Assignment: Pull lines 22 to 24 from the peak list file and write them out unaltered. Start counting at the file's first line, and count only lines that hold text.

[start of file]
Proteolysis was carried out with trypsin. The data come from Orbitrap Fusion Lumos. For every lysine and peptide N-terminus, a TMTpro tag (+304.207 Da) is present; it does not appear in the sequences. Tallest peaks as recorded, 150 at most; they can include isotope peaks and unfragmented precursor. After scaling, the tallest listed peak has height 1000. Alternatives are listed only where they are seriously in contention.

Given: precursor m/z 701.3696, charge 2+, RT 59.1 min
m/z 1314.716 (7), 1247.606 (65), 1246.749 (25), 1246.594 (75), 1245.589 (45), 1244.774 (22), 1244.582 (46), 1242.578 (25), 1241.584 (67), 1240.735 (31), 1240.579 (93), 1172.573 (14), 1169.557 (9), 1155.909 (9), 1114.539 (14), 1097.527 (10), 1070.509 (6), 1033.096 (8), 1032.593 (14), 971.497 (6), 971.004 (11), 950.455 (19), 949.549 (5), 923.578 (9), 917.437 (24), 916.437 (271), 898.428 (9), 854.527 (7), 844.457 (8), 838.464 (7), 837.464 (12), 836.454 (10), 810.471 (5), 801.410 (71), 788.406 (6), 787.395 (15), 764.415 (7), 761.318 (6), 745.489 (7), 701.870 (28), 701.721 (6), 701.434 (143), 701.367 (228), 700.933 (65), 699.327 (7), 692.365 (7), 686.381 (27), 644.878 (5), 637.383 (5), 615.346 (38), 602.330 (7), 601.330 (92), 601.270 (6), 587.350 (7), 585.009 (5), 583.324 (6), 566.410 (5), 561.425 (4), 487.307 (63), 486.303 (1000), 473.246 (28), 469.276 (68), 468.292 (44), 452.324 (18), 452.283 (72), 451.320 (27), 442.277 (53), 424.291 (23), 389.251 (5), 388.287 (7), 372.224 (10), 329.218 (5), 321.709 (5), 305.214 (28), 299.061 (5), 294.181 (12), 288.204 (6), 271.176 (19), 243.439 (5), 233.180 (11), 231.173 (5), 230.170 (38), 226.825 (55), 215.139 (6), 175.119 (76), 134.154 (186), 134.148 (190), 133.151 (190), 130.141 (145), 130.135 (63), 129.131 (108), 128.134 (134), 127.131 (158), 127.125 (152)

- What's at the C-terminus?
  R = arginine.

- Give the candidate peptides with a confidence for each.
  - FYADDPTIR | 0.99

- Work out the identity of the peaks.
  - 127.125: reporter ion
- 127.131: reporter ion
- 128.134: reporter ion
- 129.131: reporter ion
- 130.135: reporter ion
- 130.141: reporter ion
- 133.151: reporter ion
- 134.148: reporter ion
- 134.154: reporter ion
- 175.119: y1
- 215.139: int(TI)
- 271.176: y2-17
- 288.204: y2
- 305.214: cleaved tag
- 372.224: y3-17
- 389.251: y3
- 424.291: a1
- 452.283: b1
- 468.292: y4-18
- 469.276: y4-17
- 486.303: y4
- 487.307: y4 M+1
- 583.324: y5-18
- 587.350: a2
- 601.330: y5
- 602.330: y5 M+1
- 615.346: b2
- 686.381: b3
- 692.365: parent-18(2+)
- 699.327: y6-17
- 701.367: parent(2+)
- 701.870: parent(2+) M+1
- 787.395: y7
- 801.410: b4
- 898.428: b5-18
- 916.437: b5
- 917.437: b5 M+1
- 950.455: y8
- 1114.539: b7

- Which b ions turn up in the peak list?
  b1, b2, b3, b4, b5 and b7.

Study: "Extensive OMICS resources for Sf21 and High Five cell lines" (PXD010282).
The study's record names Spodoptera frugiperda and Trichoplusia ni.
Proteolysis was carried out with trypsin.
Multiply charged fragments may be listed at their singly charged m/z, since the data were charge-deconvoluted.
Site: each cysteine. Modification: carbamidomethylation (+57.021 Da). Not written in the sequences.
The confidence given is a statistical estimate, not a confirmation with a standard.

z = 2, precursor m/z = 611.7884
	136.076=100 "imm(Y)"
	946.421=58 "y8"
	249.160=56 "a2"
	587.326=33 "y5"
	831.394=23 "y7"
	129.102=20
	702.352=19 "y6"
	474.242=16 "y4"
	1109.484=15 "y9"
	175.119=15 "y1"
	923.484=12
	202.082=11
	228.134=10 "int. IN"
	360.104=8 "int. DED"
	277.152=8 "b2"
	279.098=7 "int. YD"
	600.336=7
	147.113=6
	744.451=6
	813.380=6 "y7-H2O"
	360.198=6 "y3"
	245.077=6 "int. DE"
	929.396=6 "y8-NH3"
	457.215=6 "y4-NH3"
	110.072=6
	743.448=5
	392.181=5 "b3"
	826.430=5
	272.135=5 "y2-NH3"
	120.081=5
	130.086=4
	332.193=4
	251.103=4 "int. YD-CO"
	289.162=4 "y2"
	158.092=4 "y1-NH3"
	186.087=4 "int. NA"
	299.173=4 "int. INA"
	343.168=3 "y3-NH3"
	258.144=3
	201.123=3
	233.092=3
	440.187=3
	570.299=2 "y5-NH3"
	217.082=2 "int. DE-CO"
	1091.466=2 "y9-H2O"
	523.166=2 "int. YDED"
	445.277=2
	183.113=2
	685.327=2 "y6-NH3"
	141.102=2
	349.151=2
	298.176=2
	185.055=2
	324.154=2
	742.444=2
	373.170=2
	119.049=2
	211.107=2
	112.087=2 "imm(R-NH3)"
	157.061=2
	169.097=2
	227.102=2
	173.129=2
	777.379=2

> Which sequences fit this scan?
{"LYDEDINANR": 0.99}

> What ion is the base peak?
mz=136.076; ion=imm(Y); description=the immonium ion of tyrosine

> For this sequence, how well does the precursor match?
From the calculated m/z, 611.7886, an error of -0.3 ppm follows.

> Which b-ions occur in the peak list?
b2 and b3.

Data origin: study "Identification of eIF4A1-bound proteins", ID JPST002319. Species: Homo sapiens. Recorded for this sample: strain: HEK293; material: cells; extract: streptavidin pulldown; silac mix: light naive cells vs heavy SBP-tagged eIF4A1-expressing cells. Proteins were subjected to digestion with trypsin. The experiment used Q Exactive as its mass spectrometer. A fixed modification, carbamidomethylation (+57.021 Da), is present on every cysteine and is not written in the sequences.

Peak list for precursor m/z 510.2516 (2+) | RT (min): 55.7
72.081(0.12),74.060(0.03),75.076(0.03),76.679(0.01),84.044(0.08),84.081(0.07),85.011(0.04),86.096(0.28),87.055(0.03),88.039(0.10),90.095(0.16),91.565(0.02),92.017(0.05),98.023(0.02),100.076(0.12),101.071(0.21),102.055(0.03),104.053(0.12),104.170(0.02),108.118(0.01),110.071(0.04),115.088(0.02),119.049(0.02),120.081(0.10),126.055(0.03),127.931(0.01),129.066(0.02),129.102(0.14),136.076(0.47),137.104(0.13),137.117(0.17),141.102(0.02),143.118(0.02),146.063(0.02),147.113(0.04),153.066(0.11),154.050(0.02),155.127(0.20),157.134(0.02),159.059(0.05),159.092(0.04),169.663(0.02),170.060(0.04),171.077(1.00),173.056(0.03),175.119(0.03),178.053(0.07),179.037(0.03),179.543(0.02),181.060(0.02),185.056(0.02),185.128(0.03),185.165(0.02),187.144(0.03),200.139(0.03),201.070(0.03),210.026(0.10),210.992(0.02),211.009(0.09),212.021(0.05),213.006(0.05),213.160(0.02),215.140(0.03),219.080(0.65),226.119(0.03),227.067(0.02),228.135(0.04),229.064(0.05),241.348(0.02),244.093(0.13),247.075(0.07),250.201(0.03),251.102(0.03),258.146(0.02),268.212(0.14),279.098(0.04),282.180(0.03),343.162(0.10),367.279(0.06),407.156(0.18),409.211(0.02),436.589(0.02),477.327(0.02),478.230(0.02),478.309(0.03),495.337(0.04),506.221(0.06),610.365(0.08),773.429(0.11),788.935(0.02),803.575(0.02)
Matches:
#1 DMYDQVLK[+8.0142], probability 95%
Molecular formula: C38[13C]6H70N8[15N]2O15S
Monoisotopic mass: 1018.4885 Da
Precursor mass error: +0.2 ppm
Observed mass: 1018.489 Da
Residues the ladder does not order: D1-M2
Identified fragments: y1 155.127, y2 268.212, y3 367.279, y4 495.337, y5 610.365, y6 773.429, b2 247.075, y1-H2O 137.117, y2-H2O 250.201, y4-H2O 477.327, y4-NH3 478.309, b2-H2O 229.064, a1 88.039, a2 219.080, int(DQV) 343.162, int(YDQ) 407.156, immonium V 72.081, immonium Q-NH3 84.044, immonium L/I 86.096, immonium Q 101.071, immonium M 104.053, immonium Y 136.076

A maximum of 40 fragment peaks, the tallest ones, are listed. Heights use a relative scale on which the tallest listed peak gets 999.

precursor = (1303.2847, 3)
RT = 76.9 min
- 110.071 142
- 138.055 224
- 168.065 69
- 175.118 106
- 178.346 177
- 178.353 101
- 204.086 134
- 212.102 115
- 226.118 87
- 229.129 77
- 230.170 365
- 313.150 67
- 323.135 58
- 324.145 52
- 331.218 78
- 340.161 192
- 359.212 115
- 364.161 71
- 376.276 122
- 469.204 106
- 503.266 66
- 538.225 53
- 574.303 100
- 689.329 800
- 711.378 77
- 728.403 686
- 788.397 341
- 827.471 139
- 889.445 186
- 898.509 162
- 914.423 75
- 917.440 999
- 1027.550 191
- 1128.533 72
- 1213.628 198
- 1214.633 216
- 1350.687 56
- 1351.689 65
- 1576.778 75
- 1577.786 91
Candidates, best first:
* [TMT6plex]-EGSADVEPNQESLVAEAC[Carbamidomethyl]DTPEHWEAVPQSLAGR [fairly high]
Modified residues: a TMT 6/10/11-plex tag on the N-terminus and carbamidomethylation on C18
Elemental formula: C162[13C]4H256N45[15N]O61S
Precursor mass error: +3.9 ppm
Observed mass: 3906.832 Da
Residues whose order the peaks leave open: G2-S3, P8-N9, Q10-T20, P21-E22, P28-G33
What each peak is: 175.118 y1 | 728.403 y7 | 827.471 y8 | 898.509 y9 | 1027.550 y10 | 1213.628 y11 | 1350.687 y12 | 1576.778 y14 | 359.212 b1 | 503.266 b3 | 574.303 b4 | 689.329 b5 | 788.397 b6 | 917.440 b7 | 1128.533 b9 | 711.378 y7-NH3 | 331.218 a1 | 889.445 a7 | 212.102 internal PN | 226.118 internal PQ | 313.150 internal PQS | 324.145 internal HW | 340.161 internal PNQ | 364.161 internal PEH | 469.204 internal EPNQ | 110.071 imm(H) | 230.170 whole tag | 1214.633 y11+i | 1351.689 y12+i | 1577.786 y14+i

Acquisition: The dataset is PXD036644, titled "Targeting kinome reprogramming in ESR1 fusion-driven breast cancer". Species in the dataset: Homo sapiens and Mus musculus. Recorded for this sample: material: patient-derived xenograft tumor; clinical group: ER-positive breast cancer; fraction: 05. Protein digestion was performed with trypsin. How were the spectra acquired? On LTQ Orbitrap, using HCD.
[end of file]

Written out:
- 305.214: cleaved tag
- 372.224: y3-17
- 389.251: y3